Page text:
“Let’s go. It’s going to get pretty cold in a few hours, better make the best of the daylight.” I said.

“You’re right, you’re right. Help me up.”

I grabbed her hand and pulled back as she pulled forward.

Once we were on the road again I lifted my mp3 player from the duffle bag.

“This weather is pretty terrible,”

“Yeah,” I said.

“It’s so hot. You’d think we were on our way to hell.”

“I guess . . .”

“Uggh,” she belted like a muffled burp, “I wish that damn car didn’t break down. I should have had a check up before we left.”

I didn’t respond. I could tell what I said wasn’t going to register anymore.

“You know, if your father would have taken care of a thing or two, maybe change the oil on the car when I asked him or mow the lawn every once and awhile, we wouldn’t be shit out of luck in the middle of nowhere,” she mumbled. Her pace picked up and she adjusted the strap over her right shoulder. She knew I wasn’t listening and her hand rested against one of her suitcases. “The door was always messed up.”

I raised my headphones and we chugged along to the soundtrack.

When mom first came into my room after work and told me we were leaving I didn’t know what to do. She told me that my father wouldn’t be home for awhile and that he said it’d be a good idea for us to go somewhere together. This didn’t sound like him though, he was normally aggravated and growling through his beard at her or me for something minute we forgot or didn’t do that day. I normally got the brunt; he always told me I should do something with my life. Maybe this is what he meant? I don’t really know but I got up regardless and told her I was supposed to hang out with Kevin and Matt that night and leaving now seemed to short-notice. She didn’t hear me. Before I knew it she’d started through my closet grabbing at some of my shirts and pants and shoes and I told her to stop; I’d pack myself.

There was no negotiating with my parents and being the younger of two children my voice normally found itself in the corridors of the house of conversation. I was lucky to stop her before she got to the shoeboxes in the back of my closet or else there’d just be one more problem over my head. I packed some clothes and my toothbrush and deodorant and grabbed a couple other things but forgot to get the charger for my mp3 player. I didn’t realize I’d forgotten it until I was walking in front of my mom at dusk in the middle of the desert highway. The player clicked off.

When seven o’clock rolled around we still hadn’t been picked up by any passersby and I didn’t have anything to listen to. I didn’t expect to be picked up though; only two vehicles had passed by, a semi-truck and a tour bus. Both of them looked at us as they passed and I knew they liked where they were and stopping for a couple bums was a waste of time. They had an agenda and it made them feel better knowing they didn’t have to stop for us and that we were in worse shape than them. I bet whey they got into their next jam they’d think, “Well, at least I’m not those two.”

The sun was in that awkward stage where it was peaking over the horizon at the moon and I could taste the cold air lying down on top of the heat. I expected to see a ball of hay roll by or a couple cacti but they must have been hiding. Instead we had pavement and dirt to keep us company. I was in front of my mom about twenty steps when the urge to tell her we should call it quits for the day climbed my brain and out my mouth.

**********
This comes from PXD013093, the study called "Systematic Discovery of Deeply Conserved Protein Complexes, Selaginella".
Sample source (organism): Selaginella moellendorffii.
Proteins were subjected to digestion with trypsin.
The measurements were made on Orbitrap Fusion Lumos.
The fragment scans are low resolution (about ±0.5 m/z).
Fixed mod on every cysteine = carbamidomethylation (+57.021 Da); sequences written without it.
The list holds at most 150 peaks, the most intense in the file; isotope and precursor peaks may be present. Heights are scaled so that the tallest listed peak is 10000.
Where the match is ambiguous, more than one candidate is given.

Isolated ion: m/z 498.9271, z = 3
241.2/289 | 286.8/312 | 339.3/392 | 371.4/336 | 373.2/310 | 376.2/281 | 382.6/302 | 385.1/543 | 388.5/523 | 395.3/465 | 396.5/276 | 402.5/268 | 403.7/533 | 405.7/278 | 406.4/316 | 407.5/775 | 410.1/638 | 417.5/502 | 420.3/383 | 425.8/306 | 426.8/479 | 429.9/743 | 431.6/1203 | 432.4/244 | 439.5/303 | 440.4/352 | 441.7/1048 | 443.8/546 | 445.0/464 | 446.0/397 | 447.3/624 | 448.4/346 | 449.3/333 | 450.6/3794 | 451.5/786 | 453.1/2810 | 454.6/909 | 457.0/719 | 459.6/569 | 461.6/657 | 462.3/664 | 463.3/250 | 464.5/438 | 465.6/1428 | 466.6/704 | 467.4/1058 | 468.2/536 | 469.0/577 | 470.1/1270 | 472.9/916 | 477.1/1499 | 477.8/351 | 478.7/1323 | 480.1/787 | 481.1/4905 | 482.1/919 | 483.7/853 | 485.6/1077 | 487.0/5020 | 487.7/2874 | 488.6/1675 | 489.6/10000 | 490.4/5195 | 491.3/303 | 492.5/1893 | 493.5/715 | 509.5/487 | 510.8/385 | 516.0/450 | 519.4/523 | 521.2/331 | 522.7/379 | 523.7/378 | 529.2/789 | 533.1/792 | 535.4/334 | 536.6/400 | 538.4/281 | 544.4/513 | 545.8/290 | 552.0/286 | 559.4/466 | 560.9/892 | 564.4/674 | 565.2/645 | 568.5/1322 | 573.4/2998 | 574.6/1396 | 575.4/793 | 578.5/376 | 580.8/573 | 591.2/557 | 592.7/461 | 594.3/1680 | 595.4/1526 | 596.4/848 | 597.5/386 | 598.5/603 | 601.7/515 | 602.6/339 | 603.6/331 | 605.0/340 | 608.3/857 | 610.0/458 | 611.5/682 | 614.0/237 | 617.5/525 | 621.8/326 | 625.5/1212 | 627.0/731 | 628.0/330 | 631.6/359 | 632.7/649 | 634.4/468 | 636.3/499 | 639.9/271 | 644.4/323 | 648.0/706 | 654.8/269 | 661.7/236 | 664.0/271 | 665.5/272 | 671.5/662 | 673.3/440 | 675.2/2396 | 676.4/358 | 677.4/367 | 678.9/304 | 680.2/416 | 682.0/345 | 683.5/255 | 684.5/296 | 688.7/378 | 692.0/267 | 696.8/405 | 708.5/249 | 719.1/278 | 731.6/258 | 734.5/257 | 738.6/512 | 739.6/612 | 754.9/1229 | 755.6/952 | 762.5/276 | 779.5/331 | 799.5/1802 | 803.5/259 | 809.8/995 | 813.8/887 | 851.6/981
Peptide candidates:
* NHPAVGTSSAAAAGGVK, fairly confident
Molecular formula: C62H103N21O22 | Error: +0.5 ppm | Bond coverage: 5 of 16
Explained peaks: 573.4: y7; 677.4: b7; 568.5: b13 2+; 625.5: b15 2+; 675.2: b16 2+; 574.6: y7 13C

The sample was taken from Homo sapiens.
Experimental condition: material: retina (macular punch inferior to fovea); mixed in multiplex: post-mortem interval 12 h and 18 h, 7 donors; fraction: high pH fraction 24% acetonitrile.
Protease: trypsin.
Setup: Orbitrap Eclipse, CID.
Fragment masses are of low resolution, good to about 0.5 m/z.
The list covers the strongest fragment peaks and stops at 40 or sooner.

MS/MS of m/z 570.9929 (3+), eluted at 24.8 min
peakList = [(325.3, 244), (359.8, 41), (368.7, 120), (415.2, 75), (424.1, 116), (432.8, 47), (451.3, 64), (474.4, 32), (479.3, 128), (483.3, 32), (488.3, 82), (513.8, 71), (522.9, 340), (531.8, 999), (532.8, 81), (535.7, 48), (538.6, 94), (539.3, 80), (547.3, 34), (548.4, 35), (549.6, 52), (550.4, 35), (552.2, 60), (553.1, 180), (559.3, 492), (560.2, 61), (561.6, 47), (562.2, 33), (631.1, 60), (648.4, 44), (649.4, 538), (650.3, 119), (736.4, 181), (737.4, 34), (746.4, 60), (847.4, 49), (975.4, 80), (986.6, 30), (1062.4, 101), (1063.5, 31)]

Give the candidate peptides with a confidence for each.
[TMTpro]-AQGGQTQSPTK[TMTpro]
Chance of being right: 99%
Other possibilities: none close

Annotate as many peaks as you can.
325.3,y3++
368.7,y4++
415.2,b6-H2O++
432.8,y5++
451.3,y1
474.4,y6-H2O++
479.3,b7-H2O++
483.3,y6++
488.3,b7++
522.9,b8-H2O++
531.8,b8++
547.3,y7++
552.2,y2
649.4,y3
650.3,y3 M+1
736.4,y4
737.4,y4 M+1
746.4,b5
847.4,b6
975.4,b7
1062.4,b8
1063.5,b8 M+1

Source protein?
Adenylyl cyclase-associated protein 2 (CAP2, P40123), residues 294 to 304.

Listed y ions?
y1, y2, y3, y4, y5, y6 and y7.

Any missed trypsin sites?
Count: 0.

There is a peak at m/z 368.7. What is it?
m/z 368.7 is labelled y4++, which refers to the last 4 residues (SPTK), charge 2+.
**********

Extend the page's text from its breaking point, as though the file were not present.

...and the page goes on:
“We should make a fire!” I yelled back at her.


“We should make a fire!”

“Okay, stop walking so darn fast!”

I slowed down to let her catch up and we darted off to the right. I hadn’t taken much time learning anything when I was in boy scouts. I didn’t know how to build a fire, nor did I know how to get my parents to build a fire for me, and for that matter I didn’t know how to get my parents to fill a tiny racecar they made with weights so they could win a trophy for me.

She got a fire going pretty quickly out of the few pieces of wood we scavenged from the desert. It was hard to find them in the waning light but what we could find, besides a sign that read, “LAS VEGAS 25 MILES,” was enough to get a fire going. It seemed contradictory at the time, to complain about the heat during the day and then complain about not having a fire to keep us warm at night, but we did it anyways. That’s how it goes. I laid out a few of my clothes; the ones I brought just in case, and sat next to the fire. We didn’t have anything to eat besides cigarettes and our words.

Mom began shuffling through her purse for her lighter.

“What’s going to happen to us?” I said.

Talking through her unlit cigarette, “Nothing…really.”

“No, I mean, when are we going to make it to the next gas station or whatever?”

“Eh, sometime tomorrow hopefully. If your dad we here we’d still be moving along. We’d probably make it there by midnight.”

“Yeah…I’m glad for that.”

“Mmhmm,” she stomached in between a drag.

“Can I get one of those?”

“No. I’m down to only a couple, but I wouldn’t give you one anyways. It’d make me feel weird.”

“Fine. Wake me up when the hyenas have torn us apart.”

I fell back onto my heap of clothes and watched the dots in the sky fade as sleep said hello.

I woke up when it felt like it was early enough to. Mom was curled up around her suitcases next to the grave of the fire. I sat up and brushed the crust out of my eyes as I looked around. I felt like the desert for a minute, all alone and dry. It’s different, in the rain, because the rain is always landing on your hat, shoulders, houses, children, and gloves. The desert is never landing on you, it’s always under you. With no people around it felt like it could never rain.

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About The Author

Roger Gude is a Blast Magazine correspondent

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